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don't need dictionary's keys - hash table?

Hello,
I am using some very large dictionaries with keys that are long strings
(urls). For a large dictionary these keys start to take up a
significant amount of memory. I do not need access to these keys -- I
only need to be able to retrieve the value associated with a certain
key, so I do not want to have the keys stored in memory. Could I just
hash() the url strings first and use the resulting integer as the key?
I think what I'm after here is more like a tradition hash table. If I
do it this way am I going to get the memory savings I am after? Will
the hash function always generate unique keys? Also, would the same
technique work for a set?

Any other thoughts or considerations are appreciated.

Thank You.

Jul 12 '06 #1
24 4274
kdot...@gmail.c om wrote:
Hello,
I am using some very large dictionaries with keys that are long strings
(urls). For a large dictionary these keys start to take up a
significant amount of memory. I do not need access to these keys -- I
only need to be able to retrieve the value associated with a certain
key, so I do not want to have the keys stored in memory. Could I just
hash() the url strings first and use the resulting integer as the key?
I think what I'm after here is more like a tradition hash table. If I
do it this way am I going to get the memory savings I am after? Will
the hash function always generate unique keys? Also, would the same
technique work for a set?
I just realized that of course the hash is not always going to be
unique, so this wouldn't really work. And it seems a hash table would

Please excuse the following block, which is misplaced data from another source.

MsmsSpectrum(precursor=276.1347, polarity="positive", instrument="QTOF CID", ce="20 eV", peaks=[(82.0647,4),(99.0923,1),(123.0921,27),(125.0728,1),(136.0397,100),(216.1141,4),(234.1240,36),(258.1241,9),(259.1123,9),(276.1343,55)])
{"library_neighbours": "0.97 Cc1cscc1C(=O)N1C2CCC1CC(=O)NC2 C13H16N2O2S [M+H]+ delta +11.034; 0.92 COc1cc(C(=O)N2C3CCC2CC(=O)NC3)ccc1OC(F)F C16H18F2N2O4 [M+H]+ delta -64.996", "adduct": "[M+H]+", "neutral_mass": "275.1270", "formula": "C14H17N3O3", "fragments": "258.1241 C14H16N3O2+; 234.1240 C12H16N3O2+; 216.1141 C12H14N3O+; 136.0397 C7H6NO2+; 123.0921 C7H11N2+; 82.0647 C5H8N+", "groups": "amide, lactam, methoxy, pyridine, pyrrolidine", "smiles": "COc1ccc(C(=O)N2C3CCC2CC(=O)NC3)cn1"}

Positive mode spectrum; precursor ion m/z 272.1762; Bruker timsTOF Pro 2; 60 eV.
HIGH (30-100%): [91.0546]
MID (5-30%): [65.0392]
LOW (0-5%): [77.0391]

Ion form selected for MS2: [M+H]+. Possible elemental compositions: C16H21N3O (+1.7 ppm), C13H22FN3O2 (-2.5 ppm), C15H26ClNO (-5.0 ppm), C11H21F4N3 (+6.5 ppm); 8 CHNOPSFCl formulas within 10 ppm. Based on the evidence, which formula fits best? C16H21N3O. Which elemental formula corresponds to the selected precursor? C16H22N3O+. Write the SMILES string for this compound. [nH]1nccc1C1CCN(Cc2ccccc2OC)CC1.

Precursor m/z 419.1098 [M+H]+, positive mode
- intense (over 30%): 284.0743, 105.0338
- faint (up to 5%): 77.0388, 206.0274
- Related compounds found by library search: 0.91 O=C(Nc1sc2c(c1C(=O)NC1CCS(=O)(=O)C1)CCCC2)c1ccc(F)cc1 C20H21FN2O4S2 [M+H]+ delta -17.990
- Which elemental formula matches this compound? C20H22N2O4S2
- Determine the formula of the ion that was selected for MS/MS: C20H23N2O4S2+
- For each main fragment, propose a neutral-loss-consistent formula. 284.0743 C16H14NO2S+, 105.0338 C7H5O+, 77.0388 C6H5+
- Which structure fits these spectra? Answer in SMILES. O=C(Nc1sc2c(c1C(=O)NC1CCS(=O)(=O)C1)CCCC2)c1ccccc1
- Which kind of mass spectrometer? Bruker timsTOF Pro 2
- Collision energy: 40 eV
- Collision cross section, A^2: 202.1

still need to store the keys (as strings) so that string comparisons
can be done when a collision occurs. I guess there's no avoiding
storing they keys?

Jul 12 '06 #2
kd*****@gmail.c om wrote:
Will the hash function always generate unique keys?
no. hash() is designed for dictionaries (hash tables), not for use as a
cryptographic hash.

depending on your application, a bloom filter might be a good enough:

http://en.wikipedia.org/wiki/Bloom_filter

(see the links section for a Python implementation)

</F>

Jul 12 '06 #3
kd*****@gmail.c om wrote:
I just realized that of course the hash is not always going to be
unique, so this wouldn't really work. And it seems a hash table would
still need to store the keys (as strings) so that string comparisons
can be done when a collision occurs.
btw, Python's dictionary type *is* a highly-optimized implementation of
a "traditiona l hash table".

</F>

Jul 12 '06 #4
kd*****@gmail.c om wrote:
Hello,
I am using some very large dictionaries with keys that are long strings
(urls). For a large dictionary these keys start to take up a
significant amount of memory. I do not need access to these keys -- I